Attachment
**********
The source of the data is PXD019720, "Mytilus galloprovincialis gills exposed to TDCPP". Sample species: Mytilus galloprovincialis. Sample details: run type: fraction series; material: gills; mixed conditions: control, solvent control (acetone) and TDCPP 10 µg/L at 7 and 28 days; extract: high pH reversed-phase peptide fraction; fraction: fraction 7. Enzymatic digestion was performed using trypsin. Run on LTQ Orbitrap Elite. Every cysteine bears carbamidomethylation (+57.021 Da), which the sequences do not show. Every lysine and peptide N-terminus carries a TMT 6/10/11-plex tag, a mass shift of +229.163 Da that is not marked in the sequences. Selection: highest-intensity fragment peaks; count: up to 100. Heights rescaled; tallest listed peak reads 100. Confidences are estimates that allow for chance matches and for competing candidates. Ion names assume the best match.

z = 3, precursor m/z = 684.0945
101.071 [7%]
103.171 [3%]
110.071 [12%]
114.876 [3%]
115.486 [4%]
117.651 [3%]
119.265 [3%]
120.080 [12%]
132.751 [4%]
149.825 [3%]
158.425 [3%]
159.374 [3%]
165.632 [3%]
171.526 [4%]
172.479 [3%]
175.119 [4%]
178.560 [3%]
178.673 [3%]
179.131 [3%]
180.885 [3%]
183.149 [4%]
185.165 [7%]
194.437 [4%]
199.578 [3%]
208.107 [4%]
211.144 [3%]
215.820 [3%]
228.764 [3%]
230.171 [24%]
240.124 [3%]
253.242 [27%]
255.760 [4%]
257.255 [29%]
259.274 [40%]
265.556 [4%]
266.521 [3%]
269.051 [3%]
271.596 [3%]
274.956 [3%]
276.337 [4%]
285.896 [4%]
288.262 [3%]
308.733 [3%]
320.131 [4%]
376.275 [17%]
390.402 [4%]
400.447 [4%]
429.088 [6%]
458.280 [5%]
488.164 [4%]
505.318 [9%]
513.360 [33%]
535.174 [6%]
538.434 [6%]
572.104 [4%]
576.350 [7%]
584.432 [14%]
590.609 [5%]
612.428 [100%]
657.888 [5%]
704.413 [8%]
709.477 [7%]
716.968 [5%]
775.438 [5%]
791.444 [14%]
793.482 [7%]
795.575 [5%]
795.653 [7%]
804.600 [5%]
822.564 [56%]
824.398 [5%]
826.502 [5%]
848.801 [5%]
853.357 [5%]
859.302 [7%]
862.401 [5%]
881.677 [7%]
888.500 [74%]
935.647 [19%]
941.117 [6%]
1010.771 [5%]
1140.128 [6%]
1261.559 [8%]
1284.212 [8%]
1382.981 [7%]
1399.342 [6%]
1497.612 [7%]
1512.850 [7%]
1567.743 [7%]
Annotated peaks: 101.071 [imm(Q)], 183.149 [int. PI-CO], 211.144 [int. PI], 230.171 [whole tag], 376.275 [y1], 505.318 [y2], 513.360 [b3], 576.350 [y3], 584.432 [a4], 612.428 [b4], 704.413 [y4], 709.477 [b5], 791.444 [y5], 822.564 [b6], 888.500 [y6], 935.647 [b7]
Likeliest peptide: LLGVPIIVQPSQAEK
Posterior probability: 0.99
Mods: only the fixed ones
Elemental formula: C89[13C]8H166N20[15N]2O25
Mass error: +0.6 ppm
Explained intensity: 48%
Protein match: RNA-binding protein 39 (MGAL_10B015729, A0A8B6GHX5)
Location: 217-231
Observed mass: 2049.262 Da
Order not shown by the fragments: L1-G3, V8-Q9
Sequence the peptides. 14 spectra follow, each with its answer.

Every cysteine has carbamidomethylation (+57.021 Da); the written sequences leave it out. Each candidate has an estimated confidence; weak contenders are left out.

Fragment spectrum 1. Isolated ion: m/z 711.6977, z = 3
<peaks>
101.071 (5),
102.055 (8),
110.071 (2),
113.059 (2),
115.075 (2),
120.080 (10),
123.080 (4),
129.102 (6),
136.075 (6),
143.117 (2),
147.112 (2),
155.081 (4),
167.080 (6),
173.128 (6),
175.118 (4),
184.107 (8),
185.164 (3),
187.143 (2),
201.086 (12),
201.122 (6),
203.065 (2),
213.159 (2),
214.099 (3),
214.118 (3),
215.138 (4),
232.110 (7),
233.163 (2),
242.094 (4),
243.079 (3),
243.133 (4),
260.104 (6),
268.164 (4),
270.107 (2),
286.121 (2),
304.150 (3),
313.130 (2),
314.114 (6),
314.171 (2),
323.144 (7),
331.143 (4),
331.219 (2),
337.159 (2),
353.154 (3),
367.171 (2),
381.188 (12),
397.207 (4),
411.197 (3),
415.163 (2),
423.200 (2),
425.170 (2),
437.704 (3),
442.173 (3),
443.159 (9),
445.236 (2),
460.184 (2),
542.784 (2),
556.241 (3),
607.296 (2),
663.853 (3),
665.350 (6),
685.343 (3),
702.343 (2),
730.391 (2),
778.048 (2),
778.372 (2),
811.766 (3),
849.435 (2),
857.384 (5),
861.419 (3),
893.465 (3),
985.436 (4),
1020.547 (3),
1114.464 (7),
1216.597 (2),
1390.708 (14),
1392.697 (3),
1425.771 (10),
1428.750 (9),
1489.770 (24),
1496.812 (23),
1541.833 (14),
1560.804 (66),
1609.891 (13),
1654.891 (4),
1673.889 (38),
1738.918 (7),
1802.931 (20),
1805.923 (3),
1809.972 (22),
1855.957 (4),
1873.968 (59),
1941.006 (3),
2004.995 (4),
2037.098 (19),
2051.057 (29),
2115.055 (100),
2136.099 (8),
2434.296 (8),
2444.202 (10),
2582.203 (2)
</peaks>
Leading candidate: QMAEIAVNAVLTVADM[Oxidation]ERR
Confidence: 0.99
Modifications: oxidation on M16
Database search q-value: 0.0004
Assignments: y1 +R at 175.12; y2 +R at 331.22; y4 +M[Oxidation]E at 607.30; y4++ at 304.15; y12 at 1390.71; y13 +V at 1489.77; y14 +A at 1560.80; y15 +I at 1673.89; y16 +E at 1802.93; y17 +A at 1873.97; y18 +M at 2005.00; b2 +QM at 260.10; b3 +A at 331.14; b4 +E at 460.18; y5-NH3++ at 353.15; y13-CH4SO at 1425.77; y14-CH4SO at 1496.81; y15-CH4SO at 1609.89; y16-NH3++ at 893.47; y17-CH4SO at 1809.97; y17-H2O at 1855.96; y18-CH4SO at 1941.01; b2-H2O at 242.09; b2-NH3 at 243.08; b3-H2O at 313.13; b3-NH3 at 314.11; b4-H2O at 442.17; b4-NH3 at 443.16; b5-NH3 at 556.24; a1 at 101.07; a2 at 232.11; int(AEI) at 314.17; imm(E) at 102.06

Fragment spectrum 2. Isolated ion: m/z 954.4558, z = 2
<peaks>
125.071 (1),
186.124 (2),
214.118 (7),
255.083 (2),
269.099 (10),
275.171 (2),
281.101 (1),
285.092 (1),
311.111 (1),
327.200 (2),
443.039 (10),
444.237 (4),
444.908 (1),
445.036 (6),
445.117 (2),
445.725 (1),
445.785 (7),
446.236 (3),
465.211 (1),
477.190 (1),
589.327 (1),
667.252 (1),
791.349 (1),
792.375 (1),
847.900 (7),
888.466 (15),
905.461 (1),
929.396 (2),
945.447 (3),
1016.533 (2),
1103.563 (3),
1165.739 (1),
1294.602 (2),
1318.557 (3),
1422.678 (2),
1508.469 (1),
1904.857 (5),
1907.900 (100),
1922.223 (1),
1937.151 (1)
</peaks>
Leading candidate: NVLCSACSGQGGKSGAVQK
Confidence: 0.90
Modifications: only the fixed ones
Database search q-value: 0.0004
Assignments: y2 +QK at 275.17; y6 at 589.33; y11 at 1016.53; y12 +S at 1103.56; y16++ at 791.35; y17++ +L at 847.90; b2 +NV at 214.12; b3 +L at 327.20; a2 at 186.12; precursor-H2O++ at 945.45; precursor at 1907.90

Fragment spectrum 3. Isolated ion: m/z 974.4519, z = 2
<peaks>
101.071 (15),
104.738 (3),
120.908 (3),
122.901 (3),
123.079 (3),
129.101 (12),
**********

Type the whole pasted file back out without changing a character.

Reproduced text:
The source of the data is PXD019720, "Mytilus galloprovincialis gills exposed to TDCPP". Sample species: Mytilus galloprovincialis. Sample details: run type: fraction series; material: gills; mixed conditions: control, solvent control (acetone) and TDCPP 10 µg/L at 7 and 28 days; extract: high pH reversed-phase peptide fraction; fraction: fraction 7. Enzymatic digestion was performed using trypsin. Run on LTQ Orbitrap Elite. Every cysteine bears carbamidomethylation (+57.021 Da), which the sequences do not show. Every lysine and peptide N-terminus carries a TMT 6/10/11-plex tag, a mass shift of +229.163 Da that is not marked in the sequences. Selection: highest-intensity fragment peaks; count: up to 100. Heights rescaled; tallest listed peak reads 100. Confidences are estimates that allow for chance matches and for competing candidates. Ion names assume the best match.

z = 3, precursor m/z = 684.0945
101.071 [7%]
103.171 [3%]
110.071 [12%]
114.876 [3%]
115.486 [4%]
117.651 [3%]
119.265 [3%]
120.080 [12%]
132.751 [4%]
149.825 [3%]
158.425 [3%]
159.374 [3%]
165.632 [3%]
171.526 [4%]
172.479 [3%]
175.119 [4%]
178.560 [3%]
178.673 [3%]
179.131 [3%]
180.885 [3%]
183.149 [4%]
185.165 [7%]
194.437 [4%]
199.578 [3%]
208.107 [4%]
211.144 [3%]
215.820 [3%]
228.764 [3%]
230.171 [24%]
240.124 [3%]
253.242 [27%]
255.760 [4%]
257.255 [29%]
259.274 [40%]
265.556 [4%]
266.521 [3%]
269.051 [3%]
271.596 [3%]
274.956 [3%]
276.337 [4%]
285.896 [4%]
288.262 [3%]
308.733 [3%]
320.131 [4%]
376.275 [17%]
390.402 [4%]
400.447 [4%]
429.088 [6%]
458.280 [5%]
488.164 [4%]
505.318 [9%]
513.360 [33%]
535.174 [6%]
538.434 [6%]
572.104 [4%]
576.350 [7%]
584.432 [14%]
590.609 [5%]
612.428 [100%]
657.888 [5%]
704.413 [8%]
709.477 [7%]
716.968 [5%]
775.438 [5%]
791.444 [14%]
793.482 [7%]
795.575 [5%]
795.653 [7%]
804.600 [5%]
822.564 [56%]
824.398 [5%]
826.502 [5%]
848.801 [5%]
853.357 [5%]
859.302 [7%]
862.401 [5%]
881.677 [7%]
888.500 [74%]
935.647 [19%]
941.117 [6%]
1010.771 [5%]
1140.128 [6%]
1261.559 [8%]
1284.212 [8%]
1382.981 [7%]
1399.342 [6%]
1497.612 [7%]
1512.850 [7%]
1567.743 [7%]
Annotated peaks: 101.071 [imm(Q)], 183.149 [int. PI-CO], 211.144 [int. PI], 230.171 [whole tag], 376.275 [y1], 505.318 [y2], 513.360 [b3], 576.350 [y3], 584.432 [a4], 612.428 [b4], 704.413 [y4], 709.477 [b5], 791.444 [y5], 822.564 [b6], 888.500 [y6], 935.647 [b7]
Likeliest peptide: LLGVPIIVQPSQAEK
Posterior probability: 0.99
Mods: only the fixed ones
Elemental formula: C89[13C]8H166N20[15N]2O25
Mass error: +0.6 ppm
Explained intensity: 48%
Protein match: RNA-binding protein 39 (MGAL_10B015729, A0A8B6GHX5)
Location: 217-231
Observed mass: 2049.262 Da
Order not shown by the fragments: L1-G3, V8-Q9
Sequence the peptides. 14 spectra follow, each with its answer.

Every cysteine has carbamidomethylation (+57.021 Da); the written sequences leave it out. Each candidate has an estimated confidence; weak contenders are left out.

Fragment spectrum 1. Isolated ion: m/z 711.6977, z = 3
<peaks>
101.071 (5),
102.055 (8),
110.071 (2),
113.059 (2),
115.075 (2),
120.080 (10),
123.080 (4),
129.102 (6),
136.075 (6),
143.117 (2),
147.112 (2),
155.081 (4),
167.080 (6),
173.128 (6),
175.118 (4),
184.107 (8),
185.164 (3),
187.143 (2),
201.086 (12),
201.122 (6),
203.065 (2),
213.159 (2),
214.099 (3),
214.118 (3),
215.138 (4),
232.110 (7),
233.163 (2),
242.094 (4),
243.079 (3),
243.133 (4),
260.104 (6),
268.164 (4),
270.107 (2),
286.121 (2),
304.150 (3),
313.130 (2),
314.114 (6),
314.171 (2),
323.144 (7),
331.143 (4),
331.219 (2),
337.159 (2),
353.154 (3),
367.171 (2),
381.188 (12),
397.207 (4),
411.197 (3),
415.163 (2),
423.200 (2),
425.170 (2),
437.704 (3),
442.173 (3),
443.159 (9),
445.236 (2),
460.184 (2),
542.784 (2),
556.241 (3),
607.296 (2),
663.853 (3),
665.350 (6),
685.343 (3),
702.343 (2),
730.391 (2),
778.048 (2),
778.372 (2),
811.766 (3),
849.435 (2),
857.384 (5),
861.419 (3),
893.465 (3),
985.436 (4),
1020.547 (3),
1114.464 (7),
1216.597 (2),
1390.708 (14),
1392.697 (3),
1425.771 (10),
1428.750 (9),
1489.770 (24),
1496.812 (23),
1541.833 (14),
1560.804 (66),
1609.891 (13),
1654.891 (4),
1673.889 (38),
1738.918 (7),
1802.931 (20),
1805.923 (3),
1809.972 (22),
1855.957 (4),
1873.968 (59),
1941.006 (3),
2004.995 (4),
2037.098 (19),
2051.057 (29),
2115.055 (100),
2136.099 (8),
2434.296 (8),
2444.202 (10),
2582.203 (2)
</peaks>
Leading candidate: QMAEIAVNAVLTVADM[Oxidation]ERR
Confidence: 0.99
Modifications: oxidation on M16
Database search q-value: 0.0004
Assignments: y1 +R at 175.12; y2 +R at 331.22; y4 +M[Oxidation]E at 607.30; y4++ at 304.15; y12 at 1390.71; y13 +V at 1489.77; y14 +A at 1560.80; y15 +I at 1673.89; y16 +E at 1802.93; y17 +A at 1873.97; y18 +M at 2005.00; b2 +QM at 260.10; b3 +A at 331.14; b4 +E at 460.18; y5-NH3++ at 353.15; y13-CH4SO at 1425.77; y14-CH4SO at 1496.81; y15-CH4SO at 1609.89; y16-NH3++ at 893.47; y17-CH4SO at 1809.97; y17-H2O at 1855.96; y18-CH4SO at 1941.01; b2-H2O at 242.09; b2-NH3 at 243.08; b3-H2O at 313.13; b3-NH3 at 314.11; b4-H2O at 442.17; b4-NH3 at 443.16; b5-NH3 at 556.24; a1 at 101.07; a2 at 232.11; int(AEI) at 314.17; imm(E) at 102.06

Fragment spectrum 2. Isolated ion: m/z 954.4558, z = 2
<peaks>
125.071 (1),
186.124 (2),
214.118 (7),
255.083 (2),
269.099 (10),
275.171 (2),
281.101 (1),
285.092 (1),
311.111 (1),
327.200 (2),
443.039 (10),
444.237 (4),
444.908 (1),
445.036 (6),
445.117 (2),
445.725 (1),
445.785 (7),
446.236 (3),
465.211 (1),
477.190 (1),
589.327 (1),
667.252 (1),
791.349 (1),
792.375 (1),
847.900 (7),
888.466 (15),
905.461 (1),
929.396 (2),
945.447 (3),
1016.533 (2),
1103.563 (3),
1165.739 (1),
1294.602 (2),
1318.557 (3),
1422.678 (2),
1508.469 (1),
1904.857 (5),
1907.900 (100),
1922.223 (1),
1937.151 (1)
</peaks>
Leading candidate: NVLCSACSGQGGKSGAVQK
Confidence: 0.90
Modifications: only the fixed ones
Database search q-value: 0.0004
Assignments: y2 +QK at 275.17; y6 at 589.33; y11 at 1016.53; y12 +S at 1103.56; y16++ at 791.35; y17++ +L at 847.90; b2 +NV at 214.12; b3 +L at 327.20; a2 at 186.12; precursor-H2O++ at 945.45; precursor at 1907.90

Fragment spectrum 3. Isolated ion: m/z 974.4519, z = 2
<peaks>
101.071 (15),
104.738 (3),
120.908 (3),
122.901 (3),
123.079 (3),
129.101 (12),